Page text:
were twisted, and I was arrested for disorderly conduct and resisting
arrest without violence.
After my arrest, I was thrown to the ground. They sat me in a puddle of
water backstage. While in custody, Officer Jean Poix began to laugh at
me, ridiculed me, and stated "since you wanted my badge number, now you
have it and you will also spend a night in jail."
Then he said: "You wanted to be a big man. Look at you now. All the
girls saw you being arrested and thrown on the floor."
Police Officer Paul Andre Noel: "You're lucky that we did not use the
taser gun on you."
Police Officer Jean Poix to Police Officer Paul Noel: "He thinks he is a
big man; he told the people out there to film what was happening to
Police Officer Jean Poix to me: "What were you going to do with that
badge number? You want to give me trouble?"
Police Officer Paul Noel: "We know what he was going to do with that
number - now you have it."
Jean Poix and Paul Andre Noel were gloating about my mistreatment. I
told Jean Poix that the handcuffs were too tight; he made them tighter
and began laughing. They refused to let me go to the bathroom. I sat
with my hands behind my back on a wet floor in an agonizingly awkward
and painful position for approximately two and a half hours. I repeated
my request to loosen the handcuffs. They just laughed and ignored me.
To further humiliate me, they forced me to sit handcuffed on the wet
floor backstage in view of all media, VIPs, and performers whom I had
previously interviewed for my documentary. Performers, their entourages,
and other police were inquiring about the reasons for my arrest and Jean
Poix began to fabricate a story to further embarrass me. This is what I
had to endure instead of being taken to a squad car.
On my way to the police car, another police officer of Haitian descent
said: "I don't understand why you talk back to the Police, this
democracy thing. if you were in Haiti, you would be killed if you talked
back to the Police". Jean Poix stated that someone told him I had stolen
the staff shirt and wristband that I was wearing. He also claimed to be
"the best cop in Little Haiti" and said he would "tell the judge exactly
In court, Jean Poix concocted a bizarre story to justify violating my
civil rights. He claimed that he had asked me to leave the stage on
multiple occasions, and that I had refused.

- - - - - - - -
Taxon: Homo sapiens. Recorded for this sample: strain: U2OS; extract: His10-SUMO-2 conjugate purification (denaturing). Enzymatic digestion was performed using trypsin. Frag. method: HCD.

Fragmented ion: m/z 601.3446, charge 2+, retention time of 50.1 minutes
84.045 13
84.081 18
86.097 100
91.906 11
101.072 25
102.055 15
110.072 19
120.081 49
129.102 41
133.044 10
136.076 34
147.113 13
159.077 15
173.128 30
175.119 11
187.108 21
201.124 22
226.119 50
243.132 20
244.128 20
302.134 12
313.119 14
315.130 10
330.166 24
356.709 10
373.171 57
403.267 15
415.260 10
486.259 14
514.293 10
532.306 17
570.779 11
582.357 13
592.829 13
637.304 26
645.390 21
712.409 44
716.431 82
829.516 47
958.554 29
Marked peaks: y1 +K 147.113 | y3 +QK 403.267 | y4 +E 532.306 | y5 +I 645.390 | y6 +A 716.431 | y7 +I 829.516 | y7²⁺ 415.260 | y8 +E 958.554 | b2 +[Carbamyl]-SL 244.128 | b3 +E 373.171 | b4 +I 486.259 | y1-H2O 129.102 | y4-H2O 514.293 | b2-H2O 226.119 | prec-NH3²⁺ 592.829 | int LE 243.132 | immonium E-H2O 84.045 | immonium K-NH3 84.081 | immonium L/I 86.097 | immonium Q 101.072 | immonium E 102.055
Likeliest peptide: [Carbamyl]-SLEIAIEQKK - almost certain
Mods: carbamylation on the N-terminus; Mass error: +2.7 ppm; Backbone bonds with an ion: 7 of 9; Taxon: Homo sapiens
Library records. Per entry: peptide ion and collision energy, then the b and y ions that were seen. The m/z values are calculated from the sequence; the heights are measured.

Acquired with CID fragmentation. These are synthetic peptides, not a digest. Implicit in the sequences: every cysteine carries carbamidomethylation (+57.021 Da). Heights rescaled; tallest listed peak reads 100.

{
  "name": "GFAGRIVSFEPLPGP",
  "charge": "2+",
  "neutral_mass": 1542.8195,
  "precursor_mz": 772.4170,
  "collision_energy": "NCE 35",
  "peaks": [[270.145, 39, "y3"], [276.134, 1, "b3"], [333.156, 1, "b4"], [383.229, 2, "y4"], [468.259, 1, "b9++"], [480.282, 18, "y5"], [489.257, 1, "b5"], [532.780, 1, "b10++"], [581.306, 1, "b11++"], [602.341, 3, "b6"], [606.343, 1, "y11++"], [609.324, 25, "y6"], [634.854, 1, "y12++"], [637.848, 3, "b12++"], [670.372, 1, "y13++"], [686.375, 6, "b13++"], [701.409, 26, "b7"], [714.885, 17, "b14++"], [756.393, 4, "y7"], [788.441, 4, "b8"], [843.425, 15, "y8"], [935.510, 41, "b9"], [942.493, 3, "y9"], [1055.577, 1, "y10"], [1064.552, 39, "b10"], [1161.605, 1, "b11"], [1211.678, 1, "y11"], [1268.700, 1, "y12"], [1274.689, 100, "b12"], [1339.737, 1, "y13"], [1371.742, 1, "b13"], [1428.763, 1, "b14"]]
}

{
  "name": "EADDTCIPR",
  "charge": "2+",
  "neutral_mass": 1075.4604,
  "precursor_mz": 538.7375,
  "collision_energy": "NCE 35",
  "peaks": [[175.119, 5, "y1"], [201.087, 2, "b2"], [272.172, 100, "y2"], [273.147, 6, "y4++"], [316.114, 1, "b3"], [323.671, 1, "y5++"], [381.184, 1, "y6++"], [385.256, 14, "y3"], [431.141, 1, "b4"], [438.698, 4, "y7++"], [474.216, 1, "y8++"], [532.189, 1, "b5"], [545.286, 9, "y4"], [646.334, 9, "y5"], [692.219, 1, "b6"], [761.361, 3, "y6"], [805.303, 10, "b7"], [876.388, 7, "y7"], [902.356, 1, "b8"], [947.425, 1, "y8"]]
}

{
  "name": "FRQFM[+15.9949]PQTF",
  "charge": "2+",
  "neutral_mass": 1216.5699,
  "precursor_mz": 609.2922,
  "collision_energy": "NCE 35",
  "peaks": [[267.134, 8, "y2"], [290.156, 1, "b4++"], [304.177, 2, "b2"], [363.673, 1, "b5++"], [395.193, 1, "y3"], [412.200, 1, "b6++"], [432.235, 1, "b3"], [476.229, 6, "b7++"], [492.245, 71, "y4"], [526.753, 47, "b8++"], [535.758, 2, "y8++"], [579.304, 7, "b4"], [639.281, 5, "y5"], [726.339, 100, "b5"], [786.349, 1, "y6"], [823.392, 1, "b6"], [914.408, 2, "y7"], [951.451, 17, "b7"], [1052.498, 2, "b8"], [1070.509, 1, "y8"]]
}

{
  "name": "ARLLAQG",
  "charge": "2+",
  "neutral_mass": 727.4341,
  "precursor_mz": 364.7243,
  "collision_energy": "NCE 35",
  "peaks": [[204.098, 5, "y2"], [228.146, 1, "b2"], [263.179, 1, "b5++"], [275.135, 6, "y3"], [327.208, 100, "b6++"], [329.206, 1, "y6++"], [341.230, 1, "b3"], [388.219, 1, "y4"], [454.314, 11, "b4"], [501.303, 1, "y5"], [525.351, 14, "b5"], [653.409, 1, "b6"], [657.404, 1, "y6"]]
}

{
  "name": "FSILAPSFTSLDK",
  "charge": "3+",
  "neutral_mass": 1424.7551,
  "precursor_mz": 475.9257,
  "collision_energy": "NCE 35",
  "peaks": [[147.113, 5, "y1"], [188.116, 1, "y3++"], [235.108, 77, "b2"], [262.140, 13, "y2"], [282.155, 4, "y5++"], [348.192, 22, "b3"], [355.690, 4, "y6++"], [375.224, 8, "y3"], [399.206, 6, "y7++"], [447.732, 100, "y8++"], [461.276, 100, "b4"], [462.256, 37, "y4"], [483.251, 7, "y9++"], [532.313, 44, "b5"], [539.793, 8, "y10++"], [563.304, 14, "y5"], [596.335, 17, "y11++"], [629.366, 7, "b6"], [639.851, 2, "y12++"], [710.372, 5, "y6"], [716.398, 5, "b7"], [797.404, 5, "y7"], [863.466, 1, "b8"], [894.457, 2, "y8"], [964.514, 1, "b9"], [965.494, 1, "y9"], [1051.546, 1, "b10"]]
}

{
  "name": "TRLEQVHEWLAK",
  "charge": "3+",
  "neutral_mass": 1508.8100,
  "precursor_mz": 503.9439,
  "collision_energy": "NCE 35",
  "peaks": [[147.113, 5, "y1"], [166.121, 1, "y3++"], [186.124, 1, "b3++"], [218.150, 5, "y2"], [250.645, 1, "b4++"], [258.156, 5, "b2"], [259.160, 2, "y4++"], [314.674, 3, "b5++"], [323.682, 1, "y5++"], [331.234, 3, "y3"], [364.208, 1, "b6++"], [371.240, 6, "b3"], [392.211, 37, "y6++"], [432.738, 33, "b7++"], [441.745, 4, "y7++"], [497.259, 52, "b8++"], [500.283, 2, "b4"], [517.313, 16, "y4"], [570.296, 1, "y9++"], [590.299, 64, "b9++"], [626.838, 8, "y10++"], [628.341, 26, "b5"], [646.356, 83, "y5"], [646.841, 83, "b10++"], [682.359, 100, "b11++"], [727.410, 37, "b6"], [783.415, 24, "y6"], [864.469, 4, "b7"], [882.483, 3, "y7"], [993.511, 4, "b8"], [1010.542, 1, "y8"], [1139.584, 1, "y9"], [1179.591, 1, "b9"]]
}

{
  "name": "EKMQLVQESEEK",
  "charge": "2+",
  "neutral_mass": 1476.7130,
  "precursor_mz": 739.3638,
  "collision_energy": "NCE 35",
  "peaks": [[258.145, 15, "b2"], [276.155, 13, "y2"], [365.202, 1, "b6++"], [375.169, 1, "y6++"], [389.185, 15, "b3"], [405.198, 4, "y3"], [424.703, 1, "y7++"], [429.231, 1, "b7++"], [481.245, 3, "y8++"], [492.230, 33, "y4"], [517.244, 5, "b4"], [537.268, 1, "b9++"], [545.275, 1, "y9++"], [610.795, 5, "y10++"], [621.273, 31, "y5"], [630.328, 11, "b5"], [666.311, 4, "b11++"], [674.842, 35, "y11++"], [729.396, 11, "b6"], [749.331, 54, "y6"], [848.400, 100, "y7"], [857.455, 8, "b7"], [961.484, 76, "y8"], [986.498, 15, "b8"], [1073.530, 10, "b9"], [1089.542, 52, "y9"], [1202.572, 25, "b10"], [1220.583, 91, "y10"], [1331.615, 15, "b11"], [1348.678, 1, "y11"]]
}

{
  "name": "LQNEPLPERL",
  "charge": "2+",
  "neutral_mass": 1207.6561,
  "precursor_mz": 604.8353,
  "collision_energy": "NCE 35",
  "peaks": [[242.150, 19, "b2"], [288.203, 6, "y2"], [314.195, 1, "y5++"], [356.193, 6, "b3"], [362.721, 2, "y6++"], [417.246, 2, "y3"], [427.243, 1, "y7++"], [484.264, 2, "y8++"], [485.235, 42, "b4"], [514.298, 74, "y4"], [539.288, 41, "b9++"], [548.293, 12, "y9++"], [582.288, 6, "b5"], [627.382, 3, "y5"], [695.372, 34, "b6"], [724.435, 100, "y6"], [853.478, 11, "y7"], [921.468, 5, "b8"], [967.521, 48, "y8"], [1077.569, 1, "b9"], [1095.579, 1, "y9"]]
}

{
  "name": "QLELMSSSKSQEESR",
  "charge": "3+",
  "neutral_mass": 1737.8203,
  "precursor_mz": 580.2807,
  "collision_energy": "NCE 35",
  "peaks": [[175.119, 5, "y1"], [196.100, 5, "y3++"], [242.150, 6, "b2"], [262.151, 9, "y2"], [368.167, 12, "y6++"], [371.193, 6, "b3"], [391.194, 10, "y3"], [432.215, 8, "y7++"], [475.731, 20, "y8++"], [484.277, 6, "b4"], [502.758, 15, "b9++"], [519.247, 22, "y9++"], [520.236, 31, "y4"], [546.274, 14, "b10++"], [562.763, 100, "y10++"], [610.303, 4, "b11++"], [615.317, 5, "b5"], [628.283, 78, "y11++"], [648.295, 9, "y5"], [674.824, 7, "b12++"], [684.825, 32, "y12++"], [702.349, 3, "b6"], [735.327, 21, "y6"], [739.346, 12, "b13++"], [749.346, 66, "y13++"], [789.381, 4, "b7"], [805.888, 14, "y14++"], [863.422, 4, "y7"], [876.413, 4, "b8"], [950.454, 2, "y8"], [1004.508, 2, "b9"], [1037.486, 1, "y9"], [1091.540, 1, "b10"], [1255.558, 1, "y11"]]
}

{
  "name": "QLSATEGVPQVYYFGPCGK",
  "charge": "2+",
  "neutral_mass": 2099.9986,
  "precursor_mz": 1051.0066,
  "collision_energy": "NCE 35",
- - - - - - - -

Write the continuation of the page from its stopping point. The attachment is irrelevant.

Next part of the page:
This was a total fabrication, and at no time did Jean Poix ever ask me
to leave. Jean Poix asked me for a pass. I had a wrist band pass and a
staff shirt on. Jean Poix also stated that I refused to put my hands
behind my back when I ordered to do so. I fully complied with the police
order. A witness told judge Karen Francis Mills that I had my hands the
air and was thrown to the ground and arrested.
On March 29, 2004, outside judge Mills' courtroom, Jean Poix threatened
me and tried to pin me against the wall. He walked up very close to me
in a very threatening manner and arrogantly asked: "What's up?"
On September 7, 2004 between the hours of 12:00 noon and 1:00 PM, on the
second floor of the Miami Dade County Court Justice Building at 1351 NW
12th Avenue, while waiting for the elevator to go to the lobby of the
court house, Jean Poix walked towards me several times, looking at me as
if he wanted to make sure that I knew that he recognized me.
After he made eye contact with me, he started to observe me, approaching
me very menacingly. While holding his gun, he invaded my personal space,
made body contact with me and asked if I had a problem. "No," I
responded. He stated sarcastically "I didn't think so," and then walked
I reported these incidents to the Miami Police Internal Affairs
Division. Sergeant Jose Gonzalez visited my home unannounced and left
his card. When I called him, he told me the case was closed as
unsupported. He promised to return my call. I reported these incidents
to the Civilian Investigative Panel (CIP #04-032). They claim they are
looking into it.
I wrote several letters to Police Chief Timoney and Major Cadavid
requesting a written disposition of the case (IA case #04-283S) and the
basis for their decision. Finally, Major Cadavid of Internal Affairs
sent me a letter saying he wanted to discuss the case. I sent him a set
of questions to facilitate the discussion. I have not heard from him
As an African, as a Haitian American citizen, everyday I live with
American hypocrisy. I witnessed and have been victimized by American
judicial charades. If America is truly based on the rule of law and
transparency, then why do those who label Abu Ghraib as an isolated
incident and an aberration remain silent about the injustices of the
criminal justice/industrial complex and rogue members of the American
law enforcement apparatus.
How can Haitians in Haiti and the Haitian diaspora trust officials and
officers of the American state who profess to protect and serve the
citizenry, but in fact systematically brutalize, torture, abuse, and
terrorize them, violating their civil and human rights and maliciously
criminalizing them with impunity.
Miami Mayor Manny Diaz, Governor Jeb Bush, and President Bush claim to
be concerned about the welfare of Haitians and human rights in Haiti,
but not in Florida.
If the Miami Police department cannot conduct a legitimate and
transparent investigation into a complaint of false arrest, brutality,
torture and intimidation by a Haitian American citizen in Miami, how can
we trust these Haitian-American officers to act professionally in Haiti?